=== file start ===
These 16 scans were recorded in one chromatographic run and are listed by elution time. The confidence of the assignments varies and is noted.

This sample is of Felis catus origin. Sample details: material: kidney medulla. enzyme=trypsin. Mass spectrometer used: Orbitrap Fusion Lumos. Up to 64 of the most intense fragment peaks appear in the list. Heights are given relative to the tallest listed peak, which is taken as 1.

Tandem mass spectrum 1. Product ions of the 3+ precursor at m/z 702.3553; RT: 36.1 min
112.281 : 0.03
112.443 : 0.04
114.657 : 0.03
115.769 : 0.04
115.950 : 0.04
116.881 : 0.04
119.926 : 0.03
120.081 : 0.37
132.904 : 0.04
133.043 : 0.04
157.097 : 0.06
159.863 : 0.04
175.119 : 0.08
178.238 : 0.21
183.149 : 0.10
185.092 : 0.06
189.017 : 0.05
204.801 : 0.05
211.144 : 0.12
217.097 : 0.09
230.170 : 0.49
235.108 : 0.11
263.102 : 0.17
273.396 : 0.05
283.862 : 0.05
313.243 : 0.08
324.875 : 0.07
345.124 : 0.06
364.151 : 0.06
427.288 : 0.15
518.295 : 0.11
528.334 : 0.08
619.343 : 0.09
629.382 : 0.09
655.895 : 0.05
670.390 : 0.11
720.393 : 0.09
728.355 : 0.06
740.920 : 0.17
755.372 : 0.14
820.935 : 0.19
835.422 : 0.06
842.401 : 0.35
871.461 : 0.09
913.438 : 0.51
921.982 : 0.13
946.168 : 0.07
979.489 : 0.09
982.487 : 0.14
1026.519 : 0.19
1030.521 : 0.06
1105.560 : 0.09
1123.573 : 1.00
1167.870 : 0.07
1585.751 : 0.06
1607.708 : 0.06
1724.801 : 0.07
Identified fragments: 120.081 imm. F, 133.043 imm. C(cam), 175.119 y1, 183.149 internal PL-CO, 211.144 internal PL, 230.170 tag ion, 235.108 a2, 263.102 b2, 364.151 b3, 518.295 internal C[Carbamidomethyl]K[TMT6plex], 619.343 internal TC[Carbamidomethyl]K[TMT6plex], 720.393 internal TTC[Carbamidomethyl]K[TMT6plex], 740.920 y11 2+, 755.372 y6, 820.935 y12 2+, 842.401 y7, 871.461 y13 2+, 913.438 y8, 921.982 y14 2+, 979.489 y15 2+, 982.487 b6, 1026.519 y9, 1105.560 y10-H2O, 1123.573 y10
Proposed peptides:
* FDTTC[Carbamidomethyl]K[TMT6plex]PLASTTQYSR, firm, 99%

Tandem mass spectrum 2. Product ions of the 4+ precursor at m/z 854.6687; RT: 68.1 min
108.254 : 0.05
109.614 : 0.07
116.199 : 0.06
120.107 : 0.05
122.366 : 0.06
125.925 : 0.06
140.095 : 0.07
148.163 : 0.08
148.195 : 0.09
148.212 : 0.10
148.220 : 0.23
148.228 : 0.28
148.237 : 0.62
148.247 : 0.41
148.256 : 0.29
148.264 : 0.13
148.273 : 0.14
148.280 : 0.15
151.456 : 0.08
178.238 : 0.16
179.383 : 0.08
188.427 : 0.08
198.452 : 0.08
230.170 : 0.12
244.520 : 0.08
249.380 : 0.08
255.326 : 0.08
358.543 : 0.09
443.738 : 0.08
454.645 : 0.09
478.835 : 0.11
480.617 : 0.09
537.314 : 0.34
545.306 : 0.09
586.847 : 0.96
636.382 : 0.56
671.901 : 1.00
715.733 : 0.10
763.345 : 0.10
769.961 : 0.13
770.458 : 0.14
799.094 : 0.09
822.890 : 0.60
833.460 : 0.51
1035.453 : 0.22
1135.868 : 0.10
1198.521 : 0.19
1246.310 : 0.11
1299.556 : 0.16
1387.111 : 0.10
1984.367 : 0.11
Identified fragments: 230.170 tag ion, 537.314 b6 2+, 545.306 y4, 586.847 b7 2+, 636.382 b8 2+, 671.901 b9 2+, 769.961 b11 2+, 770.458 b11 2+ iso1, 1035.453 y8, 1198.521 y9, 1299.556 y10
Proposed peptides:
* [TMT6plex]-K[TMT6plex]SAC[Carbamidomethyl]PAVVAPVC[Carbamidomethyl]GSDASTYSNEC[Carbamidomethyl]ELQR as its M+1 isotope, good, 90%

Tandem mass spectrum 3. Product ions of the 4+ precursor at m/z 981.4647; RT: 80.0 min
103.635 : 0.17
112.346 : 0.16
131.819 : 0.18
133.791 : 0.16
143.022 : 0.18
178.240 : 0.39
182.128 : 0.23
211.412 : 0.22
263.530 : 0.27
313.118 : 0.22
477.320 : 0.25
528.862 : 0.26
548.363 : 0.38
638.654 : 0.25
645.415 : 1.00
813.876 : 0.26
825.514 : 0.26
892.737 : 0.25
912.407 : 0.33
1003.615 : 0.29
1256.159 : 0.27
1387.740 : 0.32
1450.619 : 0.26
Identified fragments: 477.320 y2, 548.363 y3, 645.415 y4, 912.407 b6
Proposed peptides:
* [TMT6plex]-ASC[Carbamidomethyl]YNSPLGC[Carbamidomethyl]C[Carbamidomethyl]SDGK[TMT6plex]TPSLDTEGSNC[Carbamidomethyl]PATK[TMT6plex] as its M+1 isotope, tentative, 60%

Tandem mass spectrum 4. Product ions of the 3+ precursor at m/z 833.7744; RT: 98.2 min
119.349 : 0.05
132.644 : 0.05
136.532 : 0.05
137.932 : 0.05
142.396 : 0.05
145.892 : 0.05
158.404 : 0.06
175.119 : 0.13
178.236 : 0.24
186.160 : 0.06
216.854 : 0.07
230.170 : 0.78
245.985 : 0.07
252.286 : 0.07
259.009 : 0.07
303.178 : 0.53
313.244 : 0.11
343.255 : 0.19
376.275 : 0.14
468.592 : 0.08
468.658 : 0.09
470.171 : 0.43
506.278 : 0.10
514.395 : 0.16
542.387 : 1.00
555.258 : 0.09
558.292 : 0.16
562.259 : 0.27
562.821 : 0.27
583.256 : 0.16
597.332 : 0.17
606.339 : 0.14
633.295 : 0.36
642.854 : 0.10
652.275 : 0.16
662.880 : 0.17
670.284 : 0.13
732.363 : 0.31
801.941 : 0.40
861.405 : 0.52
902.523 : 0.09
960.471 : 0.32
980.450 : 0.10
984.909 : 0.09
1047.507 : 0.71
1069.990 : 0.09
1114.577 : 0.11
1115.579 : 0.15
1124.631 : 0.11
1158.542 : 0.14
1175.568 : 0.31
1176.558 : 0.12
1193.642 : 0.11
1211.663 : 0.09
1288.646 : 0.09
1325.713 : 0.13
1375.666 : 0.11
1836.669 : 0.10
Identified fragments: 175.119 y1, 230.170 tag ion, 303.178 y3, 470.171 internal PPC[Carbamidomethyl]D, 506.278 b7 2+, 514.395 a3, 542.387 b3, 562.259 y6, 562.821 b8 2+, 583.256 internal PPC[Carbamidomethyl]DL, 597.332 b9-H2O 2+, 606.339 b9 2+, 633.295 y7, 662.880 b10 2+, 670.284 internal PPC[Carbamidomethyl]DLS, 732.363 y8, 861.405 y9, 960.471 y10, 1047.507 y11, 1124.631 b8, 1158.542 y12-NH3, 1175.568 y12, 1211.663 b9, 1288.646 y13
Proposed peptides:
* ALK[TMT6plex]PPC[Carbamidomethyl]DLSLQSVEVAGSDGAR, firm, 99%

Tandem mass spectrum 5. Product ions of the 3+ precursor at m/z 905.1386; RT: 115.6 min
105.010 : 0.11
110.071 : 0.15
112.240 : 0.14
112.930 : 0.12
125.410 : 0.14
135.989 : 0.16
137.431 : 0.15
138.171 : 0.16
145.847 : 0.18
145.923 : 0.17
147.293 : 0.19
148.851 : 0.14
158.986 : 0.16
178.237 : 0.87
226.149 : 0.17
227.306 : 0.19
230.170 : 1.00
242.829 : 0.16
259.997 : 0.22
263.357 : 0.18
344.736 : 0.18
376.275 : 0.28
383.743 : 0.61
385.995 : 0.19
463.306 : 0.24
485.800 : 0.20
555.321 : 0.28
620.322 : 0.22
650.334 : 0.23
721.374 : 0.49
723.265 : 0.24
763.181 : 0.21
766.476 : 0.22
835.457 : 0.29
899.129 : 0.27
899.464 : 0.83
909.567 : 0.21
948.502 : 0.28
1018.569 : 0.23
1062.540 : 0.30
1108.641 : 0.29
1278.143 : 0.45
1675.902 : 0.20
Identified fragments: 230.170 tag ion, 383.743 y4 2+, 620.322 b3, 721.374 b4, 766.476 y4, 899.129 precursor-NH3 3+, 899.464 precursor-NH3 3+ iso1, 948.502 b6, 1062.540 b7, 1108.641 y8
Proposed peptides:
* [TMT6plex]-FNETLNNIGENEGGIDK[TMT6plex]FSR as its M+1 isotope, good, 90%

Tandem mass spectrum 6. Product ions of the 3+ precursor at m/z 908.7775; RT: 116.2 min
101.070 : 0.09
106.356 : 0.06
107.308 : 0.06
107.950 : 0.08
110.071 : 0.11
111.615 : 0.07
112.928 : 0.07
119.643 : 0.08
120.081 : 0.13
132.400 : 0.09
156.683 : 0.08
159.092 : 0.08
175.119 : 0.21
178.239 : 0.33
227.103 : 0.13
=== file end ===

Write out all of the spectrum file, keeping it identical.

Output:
These 16 scans were recorded in one chromatographic run and are listed by elution time. The confidence of the assignments varies and is noted.

This sample is of Felis catus origin. Sample details: material: kidney medulla. enzyme=trypsin. Mass spectrometer used: Orbitrap Fusion Lumos. Up to 64 of the most intense fragment peaks appear in the list. Heights are given relative to the tallest listed peak, which is taken as 1.

Tandem mass spectrum 1. Product ions of the 3+ precursor at m/z 702.3553; RT: 36.1 min
112.281 : 0.03
112.443 : 0.04
114.657 : 0.03
115.769 : 0.04
115.950 : 0.04
116.881 : 0.04
119.926 : 0.03
120.081 : 0.37
132.904 : 0.04
133.043 : 0.04
157.097 : 0.06
159.863 : 0.04
175.119 : 0.08
178.238 : 0.21
183.149 : 0.10
185.092 : 0.06
189.017 : 0.05
204.801 : 0.05
211.144 : 0.12
217.097 : 0.09
230.170 : 0.49
235.108 : 0.11
263.102 : 0.17
273.396 : 0.05
283.862 : 0.05
313.243 : 0.08
324.875 : 0.07
345.124 : 0.06
364.151 : 0.06
427.288 : 0.15
518.295 : 0.11
528.334 : 0.08
619.343 : 0.09
629.382 : 0.09
655.895 : 0.05
670.390 : 0.11
720.393 : 0.09
728.355 : 0.06
740.920 : 0.17
755.372 : 0.14
820.935 : 0.19
835.422 : 0.06
842.401 : 0.35
871.461 : 0.09
913.438 : 0.51
921.982 : 0.13
946.168 : 0.07
979.489 : 0.09
982.487 : 0.14
1026.519 : 0.19
1030.521 : 0.06
1105.560 : 0.09
1123.573 : 1.00
1167.870 : 0.07
1585.751 : 0.06
1607.708 : 0.06
1724.801 : 0.07
Identified fragments: 120.081 imm. F, 133.043 imm. C(cam), 175.119 y1, 183.149 internal PL-CO, 211.144 internal PL, 230.170 tag ion, 235.108 a2, 263.102 b2, 364.151 b3, 518.295 internal C[Carbamidomethyl]K[TMT6plex], 619.343 internal TC[Carbamidomethyl]K[TMT6plex], 720.393 internal TTC[Carbamidomethyl]K[TMT6plex], 740.920 y11 2+, 755.372 y6, 820.935 y12 2+, 842.401 y7, 871.461 y13 2+, 913.438 y8, 921.982 y14 2+, 979.489 y15 2+, 982.487 b6, 1026.519 y9, 1105.560 y10-H2O, 1123.573 y10
Proposed peptides:
* FDTTC[Carbamidomethyl]K[TMT6plex]PLASTTQYSR, firm, 99%

Tandem mass spectrum 2. Product ions of the 4+ precursor at m/z 854.6687; RT: 68.1 min
108.254 : 0.05
109.614 : 0.07
116.199 : 0.06
120.107 : 0.05
122.366 : 0.06
125.925 : 0.06
140.095 : 0.07
148.163 : 0.08
148.195 : 0.09
148.212 : 0.10
148.220 : 0.23
148.228 : 0.28
148.237 : 0.62
148.247 : 0.41
148.256 : 0.29
148.264 : 0.13
148.273 : 0.14
148.280 : 0.15
151.456 : 0.08
178.238 : 0.16
179.383 : 0.08
188.427 : 0.08
198.452 : 0.08
230.170 : 0.12
244.520 : 0.08
249.380 : 0.08
255.326 : 0.08
358.543 : 0.09
443.738 : 0.08
454.645 : 0.09
478.835 : 0.11
480.617 : 0.09
537.314 : 0.34
545.306 : 0.09
586.847 : 0.96
636.382 : 0.56
671.901 : 1.00
715.733 : 0.10
763.345 : 0.10
769.961 : 0.13
770.458 : 0.14
799.094 : 0.09
822.890 : 0.60
833.460 : 0.51
1035.453 : 0.22
1135.868 : 0.10
1198.521 : 0.19
1246.310 : 0.11
1299.556 : 0.16
1387.111 : 0.10
1984.367 : 0.11
Identified fragments: 230.170 tag ion, 537.314 b6 2+, 545.306 y4, 586.847 b7 2+, 636.382 b8 2+, 671.901 b9 2+, 769.961 b11 2+, 770.458 b11 2+ iso1, 1035.453 y8, 1198.521 y9, 1299.556 y10
Proposed peptides:
* [TMT6plex]-K[TMT6plex]SAC[Carbamidomethyl]PAVVAPVC[Carbamidomethyl]GSDASTYSNEC[Carbamidomethyl]ELQR as its M+1 isotope, good, 90%

Tandem mass spectrum 3. Product ions of the 4+ precursor at m/z 981.4647; RT: 80.0 min
103.635 : 0.17
112.346 : 0.16
131.819 : 0.18
133.791 : 0.16
143.022 : 0.18
178.240 : 0.39
182.128 : 0.23
211.412 : 0.22
263.530 : 0.27
313.118 : 0.22
477.320 : 0.25
528.862 : 0.26
548.363 : 0.38
638.654 : 0.25
645.415 : 1.00
813.876 : 0.26
825.514 : 0.26
892.737 : 0.25
912.407 : 0.33
1003.615 : 0.29
1256.159 : 0.27
1387.740 : 0.32
1450.619 : 0.26
Identified fragments: 477.320 y2, 548.363 y3, 645.415 y4, 912.407 b6
Proposed peptides:
* [TMT6plex]-ASC[Carbamidomethyl]YNSPLGC[Carbamidomethyl]C[Carbamidomethyl]SDGK[TMT6plex]TPSLDTEGSNC[Carbamidomethyl]PATK[TMT6plex] as its M+1 isotope, tentative, 60%

Tandem mass spectrum 4. Product ions of the 3+ precursor at m/z 833.7744; RT: 98.2 min
119.349 : 0.05
132.644 : 0.05
136.532 : 0.05
137.932 : 0.05
142.396 : 0.05
145.892 : 0.05
158.404 : 0.06
175.119 : 0.13
178.236 : 0.24
186.160 : 0.06
216.854 : 0.07
230.170 : 0.78
245.985 : 0.07
252.286 : 0.07
259.009 : 0.07
303.178 : 0.53
313.244 : 0.11
343.255 : 0.19
376.275 : 0.14
468.592 : 0.08
468.658 : 0.09
470.171 : 0.43
506.278 : 0.10
514.395 : 0.16
542.387 : 1.00
555.258 : 0.09
558.292 : 0.16
562.259 : 0.27
562.821 : 0.27
583.256 : 0.16
597.332 : 0.17
606.339 : 0.14
633.295 : 0.36
642.854 : 0.10
652.275 : 0.16
662.880 : 0.17
670.284 : 0.13
732.363 : 0.31
801.941 : 0.40
861.405 : 0.52
902.523 : 0.09
960.471 : 0.32
980.450 : 0.10
984.909 : 0.09
1047.507 : 0.71
1069.990 : 0.09
1114.577 : 0.11
1115.579 : 0.15
1124.631 : 0.11
1158.542 : 0.14
1175.568 : 0.31
1176.558 : 0.12
1193.642 : 0.11
1211.663 : 0.09
1288.646 : 0.09
1325.713 : 0.13
1375.666 : 0.11
1836.669 : 0.10
Identified fragments: 175.119 y1, 230.170 tag ion, 303.178 y3, 470.171 internal PPC[Carbamidomethyl]D, 506.278 b7 2+, 514.395 a3, 542.387 b3, 562.259 y6, 562.821 b8 2+, 583.256 internal PPC[Carbamidomethyl]DL, 597.332 b9-H2O 2+, 606.339 b9 2+, 633.295 y7, 662.880 b10 2+, 670.284 internal PPC[Carbamidomethyl]DLS, 732.363 y8, 861.405 y9, 960.471 y10, 1047.507 y11, 1124.631 b8, 1158.542 y12-NH3, 1175.568 y12, 1211.663 b9, 1288.646 y13
Proposed peptides:
* ALK[TMT6plex]PPC[Carbamidomethyl]DLSLQSVEVAGSDGAR, firm, 99%

Tandem mass spectrum 5. Product ions of the 3+ precursor at m/z 905.1386; RT: 115.6 min
105.010 : 0.11
110.071 : 0.15
112.240 : 0.14
112.930 : 0.12
125.410 : 0.14
135.989 : 0.16
137.431 : 0.15
138.171 : 0.16
145.847 : 0.18
145.923 : 0.17
147.293 : 0.19
148.851 : 0.14
158.986 : 0.16
178.237 : 0.87
226.149 : 0.17
227.306 : 0.19
230.170 : 1.00
242.829 : 0.16
259.997 : 0.22
263.357 : 0.18
344.736 : 0.18
376.275 : 0.28
383.743 : 0.61
385.995 : 0.19
463.306 : 0.24
485.800 : 0.20
555.321 : 0.28
620.322 : 0.22
650.334 : 0.23
721.374 : 0.49
723.265 : 0.24
763.181 : 0.21
766.476 : 0.22
835.457 : 0.29
899.129 : 0.27
899.464 : 0.83
909.567 : 0.21
948.502 : 0.28
1018.569 : 0.23
1062.540 : 0.30
1108.641 : 0.29
1278.143 : 0.45
1675.902 : 0.20
Identified fragments: 230.170 tag ion, 383.743 y4 2+, 620.322 b3, 721.374 b4, 766.476 y4, 899.129 precursor-NH3 3+, 899.464 precursor-NH3 3+ iso1, 948.502 b6, 1062.540 b7, 1108.641 y8
Proposed peptides:
* [TMT6plex]-FNETLNNIGENEGGIDK[TMT6plex]FSR as its M+1 isotope, good, 90%

Tandem mass spectrum 6. Product ions of the 3+ precursor at m/z 908.7775; RT: 116.2 min
101.070 : 0.09
106.356 : 0.06
107.308 : 0.06
107.950 : 0.08
110.071 : 0.11
111.615 : 0.07
112.928 : 0.07
119.643 : 0.08
120.081 : 0.13
132.400 : 0.09
156.683 : 0.08
159.092 : 0.08
175.119 : 0.21
178.239 : 0.33
227.103 : 0.13